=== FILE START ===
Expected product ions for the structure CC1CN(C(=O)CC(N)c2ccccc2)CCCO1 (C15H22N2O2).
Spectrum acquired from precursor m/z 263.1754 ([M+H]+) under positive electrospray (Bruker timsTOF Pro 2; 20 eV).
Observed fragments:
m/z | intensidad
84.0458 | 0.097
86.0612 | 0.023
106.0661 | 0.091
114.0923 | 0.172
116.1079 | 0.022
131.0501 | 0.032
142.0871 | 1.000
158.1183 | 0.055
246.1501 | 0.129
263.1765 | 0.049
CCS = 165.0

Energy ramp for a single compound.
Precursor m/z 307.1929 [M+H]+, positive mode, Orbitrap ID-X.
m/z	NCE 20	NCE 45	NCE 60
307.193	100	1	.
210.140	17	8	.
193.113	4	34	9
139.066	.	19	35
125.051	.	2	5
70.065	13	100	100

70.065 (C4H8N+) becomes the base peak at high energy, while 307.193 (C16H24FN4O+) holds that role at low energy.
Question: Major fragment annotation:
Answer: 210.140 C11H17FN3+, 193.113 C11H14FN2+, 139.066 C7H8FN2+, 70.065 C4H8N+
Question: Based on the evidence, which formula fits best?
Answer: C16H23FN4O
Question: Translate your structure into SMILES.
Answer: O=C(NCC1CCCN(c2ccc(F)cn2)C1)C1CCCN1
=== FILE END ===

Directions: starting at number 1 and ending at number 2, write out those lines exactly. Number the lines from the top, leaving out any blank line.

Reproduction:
Expected product ions for the structure CC1CN(C(=O)CC(N)c2ccccc2)CCCO1 (C15H22N2O2).
Spectrum acquired from precursor m/z 263.1754 ([M+H]+) under positive electrospray (Bruker timsTOF Pro 2; 20 eV).